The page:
How to Protect Your Credit When Buying a New Car

by Lyle Daly | Updated July 21, 2021 - First published on Dec. 2, 2018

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Man Taking Keys When Buying New Car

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Don't let car shopping put a dent in your credit score. Learn how you can protect your credit while you get your new car.

Unless you're the rare buyer who's saved enough money to pay for a new car in cash, you'll need to get financing to make the purchase. And when that's the case, you can expect every dealer you visit to ask about running your credit.

This normally isn't a problem, but depending on how long your car shopping takes and how many credit checks you authorize, your credit score could end up taking a hit. To make sure this doesn't happen, you'll need to know how to protect your credit.

How car shopping affects your credit

There's one way car shopping can decrease your credit score: hard inquiries on your credit file. These occur each time a lender runs a credit check to either pre-approve or approve you for a loan.

While you would only get approved on a loan once to buy a car, you can and should get pre-approved through different lenders to compare your financing options. This way, you can go to a dealer knowing exactly what you're able to afford. You can also compare the APR on the dealer's financing offers with the best pre-approval you have.

When you check for loan pre-approvals online, it's a hard inquiry every time you do. If you apply for financing through an auto dealer, they will typically send your information to multiple lenders, all of which will run hard inquiries on your credit.

A single hard inquiry makes a minor impact on your credit score, usually lowering it by five points or less. Multiple inquiries, like you'll have when shopping around for auto loans, can do more damage. Fortunately, there are simple ways to avoid this.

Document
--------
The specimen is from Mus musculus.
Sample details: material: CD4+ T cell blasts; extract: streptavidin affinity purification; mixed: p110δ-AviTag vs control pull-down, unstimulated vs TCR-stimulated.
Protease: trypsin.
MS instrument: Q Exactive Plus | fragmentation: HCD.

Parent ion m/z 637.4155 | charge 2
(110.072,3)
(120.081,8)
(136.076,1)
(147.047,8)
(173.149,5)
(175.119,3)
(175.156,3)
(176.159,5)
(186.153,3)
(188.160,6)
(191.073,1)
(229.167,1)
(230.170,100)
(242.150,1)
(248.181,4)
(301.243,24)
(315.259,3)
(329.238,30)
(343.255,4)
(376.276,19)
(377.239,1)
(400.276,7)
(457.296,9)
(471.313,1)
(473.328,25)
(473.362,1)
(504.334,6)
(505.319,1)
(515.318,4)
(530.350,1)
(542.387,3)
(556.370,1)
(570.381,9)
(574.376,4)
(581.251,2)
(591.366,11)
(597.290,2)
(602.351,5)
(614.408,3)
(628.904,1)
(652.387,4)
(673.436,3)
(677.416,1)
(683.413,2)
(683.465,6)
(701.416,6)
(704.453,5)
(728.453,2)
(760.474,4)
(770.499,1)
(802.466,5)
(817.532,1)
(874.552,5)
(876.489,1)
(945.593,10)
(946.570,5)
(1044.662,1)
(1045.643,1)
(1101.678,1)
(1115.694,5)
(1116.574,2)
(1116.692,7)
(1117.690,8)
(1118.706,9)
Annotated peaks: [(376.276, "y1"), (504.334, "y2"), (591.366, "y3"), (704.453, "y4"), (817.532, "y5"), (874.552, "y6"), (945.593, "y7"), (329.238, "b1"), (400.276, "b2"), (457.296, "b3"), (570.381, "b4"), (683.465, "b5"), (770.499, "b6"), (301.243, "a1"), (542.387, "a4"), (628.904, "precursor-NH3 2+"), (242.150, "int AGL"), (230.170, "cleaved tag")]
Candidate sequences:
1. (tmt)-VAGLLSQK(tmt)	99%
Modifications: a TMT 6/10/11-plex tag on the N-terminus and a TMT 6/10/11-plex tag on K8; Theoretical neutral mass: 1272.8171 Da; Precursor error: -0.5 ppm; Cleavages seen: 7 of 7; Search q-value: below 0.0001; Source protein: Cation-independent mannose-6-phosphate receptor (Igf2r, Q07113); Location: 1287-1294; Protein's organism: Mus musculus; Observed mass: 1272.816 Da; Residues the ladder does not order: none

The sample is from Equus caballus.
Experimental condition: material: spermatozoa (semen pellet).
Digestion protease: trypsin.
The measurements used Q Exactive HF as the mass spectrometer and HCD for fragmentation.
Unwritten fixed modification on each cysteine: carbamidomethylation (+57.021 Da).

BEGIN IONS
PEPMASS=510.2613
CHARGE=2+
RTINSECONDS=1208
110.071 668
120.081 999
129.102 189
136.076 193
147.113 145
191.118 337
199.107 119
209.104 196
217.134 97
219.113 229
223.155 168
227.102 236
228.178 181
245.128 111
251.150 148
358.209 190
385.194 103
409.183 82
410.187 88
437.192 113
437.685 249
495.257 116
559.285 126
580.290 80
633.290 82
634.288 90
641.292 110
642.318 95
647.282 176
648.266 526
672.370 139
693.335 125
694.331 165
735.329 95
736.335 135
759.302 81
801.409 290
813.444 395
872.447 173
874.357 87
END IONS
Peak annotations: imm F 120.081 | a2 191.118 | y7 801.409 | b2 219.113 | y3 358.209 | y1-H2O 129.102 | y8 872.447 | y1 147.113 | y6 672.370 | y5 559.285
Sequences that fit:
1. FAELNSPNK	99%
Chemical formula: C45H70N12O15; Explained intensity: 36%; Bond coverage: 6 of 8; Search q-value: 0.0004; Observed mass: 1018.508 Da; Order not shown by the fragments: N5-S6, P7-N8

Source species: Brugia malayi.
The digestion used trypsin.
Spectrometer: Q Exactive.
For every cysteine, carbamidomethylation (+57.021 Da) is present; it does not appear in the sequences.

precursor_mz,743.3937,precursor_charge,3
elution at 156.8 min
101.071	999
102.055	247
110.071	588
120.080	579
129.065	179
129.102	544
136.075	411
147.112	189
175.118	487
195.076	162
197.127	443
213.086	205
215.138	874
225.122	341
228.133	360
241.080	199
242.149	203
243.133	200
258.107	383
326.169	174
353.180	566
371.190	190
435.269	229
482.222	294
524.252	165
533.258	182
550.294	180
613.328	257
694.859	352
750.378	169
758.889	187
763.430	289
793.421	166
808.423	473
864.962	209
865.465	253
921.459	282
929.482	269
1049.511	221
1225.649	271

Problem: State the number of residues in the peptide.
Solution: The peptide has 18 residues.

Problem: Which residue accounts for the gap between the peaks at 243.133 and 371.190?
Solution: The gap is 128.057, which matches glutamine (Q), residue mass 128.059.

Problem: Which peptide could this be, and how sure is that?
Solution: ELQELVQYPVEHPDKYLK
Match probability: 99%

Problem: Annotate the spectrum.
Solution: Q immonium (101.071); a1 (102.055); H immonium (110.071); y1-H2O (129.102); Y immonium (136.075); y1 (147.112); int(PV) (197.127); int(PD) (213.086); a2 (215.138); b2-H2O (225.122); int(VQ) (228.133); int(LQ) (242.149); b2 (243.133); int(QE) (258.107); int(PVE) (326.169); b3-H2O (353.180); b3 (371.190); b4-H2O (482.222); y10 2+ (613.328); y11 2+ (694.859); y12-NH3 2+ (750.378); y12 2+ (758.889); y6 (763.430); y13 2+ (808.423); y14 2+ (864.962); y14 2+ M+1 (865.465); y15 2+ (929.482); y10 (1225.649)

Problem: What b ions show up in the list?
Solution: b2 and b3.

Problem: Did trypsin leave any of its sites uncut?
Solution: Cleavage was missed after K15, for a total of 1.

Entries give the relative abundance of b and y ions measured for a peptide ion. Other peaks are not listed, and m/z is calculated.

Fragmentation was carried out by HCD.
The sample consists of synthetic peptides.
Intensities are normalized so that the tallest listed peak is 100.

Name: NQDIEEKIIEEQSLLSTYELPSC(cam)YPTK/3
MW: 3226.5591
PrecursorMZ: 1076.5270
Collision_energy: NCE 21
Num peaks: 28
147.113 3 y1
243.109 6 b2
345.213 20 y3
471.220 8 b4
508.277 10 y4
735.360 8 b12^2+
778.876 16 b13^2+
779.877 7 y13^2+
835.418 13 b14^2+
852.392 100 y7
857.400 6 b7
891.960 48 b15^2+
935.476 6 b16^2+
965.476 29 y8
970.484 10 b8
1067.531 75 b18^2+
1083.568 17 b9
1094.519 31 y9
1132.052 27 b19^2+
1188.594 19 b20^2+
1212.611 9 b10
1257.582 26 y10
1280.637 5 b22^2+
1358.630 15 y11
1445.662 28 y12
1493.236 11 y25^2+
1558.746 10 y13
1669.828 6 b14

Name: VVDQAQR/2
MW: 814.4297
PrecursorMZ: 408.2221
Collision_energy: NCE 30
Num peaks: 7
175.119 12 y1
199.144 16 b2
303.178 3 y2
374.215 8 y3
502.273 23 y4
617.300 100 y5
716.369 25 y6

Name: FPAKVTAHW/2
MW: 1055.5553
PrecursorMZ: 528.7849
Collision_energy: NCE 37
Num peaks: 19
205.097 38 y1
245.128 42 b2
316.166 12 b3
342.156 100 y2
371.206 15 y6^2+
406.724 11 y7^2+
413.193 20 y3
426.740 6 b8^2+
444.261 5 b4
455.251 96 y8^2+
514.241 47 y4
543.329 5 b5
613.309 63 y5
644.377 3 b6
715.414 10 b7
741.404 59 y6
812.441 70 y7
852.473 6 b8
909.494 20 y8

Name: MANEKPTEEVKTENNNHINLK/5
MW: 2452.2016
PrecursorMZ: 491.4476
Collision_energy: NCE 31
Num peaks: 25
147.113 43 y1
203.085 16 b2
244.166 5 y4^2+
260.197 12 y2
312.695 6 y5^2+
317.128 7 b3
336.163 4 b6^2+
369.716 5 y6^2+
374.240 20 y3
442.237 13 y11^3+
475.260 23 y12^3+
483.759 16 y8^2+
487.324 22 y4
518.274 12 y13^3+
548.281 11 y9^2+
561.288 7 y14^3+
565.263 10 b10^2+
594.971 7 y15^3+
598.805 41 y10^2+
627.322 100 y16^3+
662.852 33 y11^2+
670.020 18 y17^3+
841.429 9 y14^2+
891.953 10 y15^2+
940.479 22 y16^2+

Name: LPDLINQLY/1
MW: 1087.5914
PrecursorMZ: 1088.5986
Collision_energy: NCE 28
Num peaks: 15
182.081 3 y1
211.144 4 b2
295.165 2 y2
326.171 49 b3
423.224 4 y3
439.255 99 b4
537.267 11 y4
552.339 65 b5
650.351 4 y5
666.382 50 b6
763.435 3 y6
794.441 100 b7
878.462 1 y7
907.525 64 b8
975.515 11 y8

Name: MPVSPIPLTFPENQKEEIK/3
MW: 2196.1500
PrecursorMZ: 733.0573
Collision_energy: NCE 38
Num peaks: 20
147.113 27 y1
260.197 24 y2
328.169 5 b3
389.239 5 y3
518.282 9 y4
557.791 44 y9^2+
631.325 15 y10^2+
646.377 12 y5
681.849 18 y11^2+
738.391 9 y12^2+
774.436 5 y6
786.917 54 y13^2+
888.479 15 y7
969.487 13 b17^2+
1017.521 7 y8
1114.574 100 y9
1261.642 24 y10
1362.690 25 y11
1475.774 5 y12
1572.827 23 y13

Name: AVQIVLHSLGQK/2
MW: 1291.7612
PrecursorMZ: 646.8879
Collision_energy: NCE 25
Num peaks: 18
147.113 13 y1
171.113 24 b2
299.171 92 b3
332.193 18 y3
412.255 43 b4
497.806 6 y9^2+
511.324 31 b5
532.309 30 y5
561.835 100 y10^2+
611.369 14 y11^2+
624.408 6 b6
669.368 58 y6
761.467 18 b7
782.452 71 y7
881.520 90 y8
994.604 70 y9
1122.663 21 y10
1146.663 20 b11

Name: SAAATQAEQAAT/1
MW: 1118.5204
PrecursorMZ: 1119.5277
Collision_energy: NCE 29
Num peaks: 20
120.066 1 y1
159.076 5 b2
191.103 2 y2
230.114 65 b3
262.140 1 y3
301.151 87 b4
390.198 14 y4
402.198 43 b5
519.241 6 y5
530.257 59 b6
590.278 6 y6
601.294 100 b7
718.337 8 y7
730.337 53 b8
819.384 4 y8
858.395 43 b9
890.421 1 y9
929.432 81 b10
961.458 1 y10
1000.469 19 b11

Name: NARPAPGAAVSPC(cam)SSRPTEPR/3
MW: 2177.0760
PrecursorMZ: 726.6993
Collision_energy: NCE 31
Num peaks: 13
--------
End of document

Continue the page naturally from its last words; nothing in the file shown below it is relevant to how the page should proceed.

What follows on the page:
Protecting your credit when buying a new car

The most important step you can take to protect your credit while car shopping is to restrict your auto loan applications to the shortest possible time frame.

Here's why -- credit scoring systems group together hard inquiries made within short periods of time, because it's understood that you're loan shopping. When hard inquiries are grouped together, the effect on your score is the same as a single hard inquiry.

How long do you have? Under the FICO® scoring system, which is the most popular, your window is 45 days. Under the VantageScore system, your window is 14 days.

It's best not to push it. While you have some time to work with, aim to get any pre-approvals and an approval done within as short a span as possible.

Checking potential loan terms with prequalifications

Once you start car shopping, you'll want to have an accurate idea of how large an auto loan you can get and what kind of APR you'll qualify for. But if you apply for pre-approvals, you've started the clock, so to speak. If you don't find a car and get your loan within those 14 to 45 days, you'll end up with multiple hard inquiries on your credit.

The best way around this is to see what you're pre-qualified for. Lenders offer pre-qualification tools, which require less of your personal information and only run a soft credit check on you. Those soft credit checks don't affect your credit at all.

Unlike a pre-approval, a pre-qualification isn't a guarantee of what you can borrow. It gives you an estimate based on the information you provide, but that's enough in the early stages of your car search.

Maintaining your credit through the car-buying process

When you know what you're doing, it isn't too difficult to buy a new car without harming your credit. Stick to pre-qualifications for a general idea of how much car you can afford, and then get your pre-approvals at the end of your search before you visit dealers to make the purchase.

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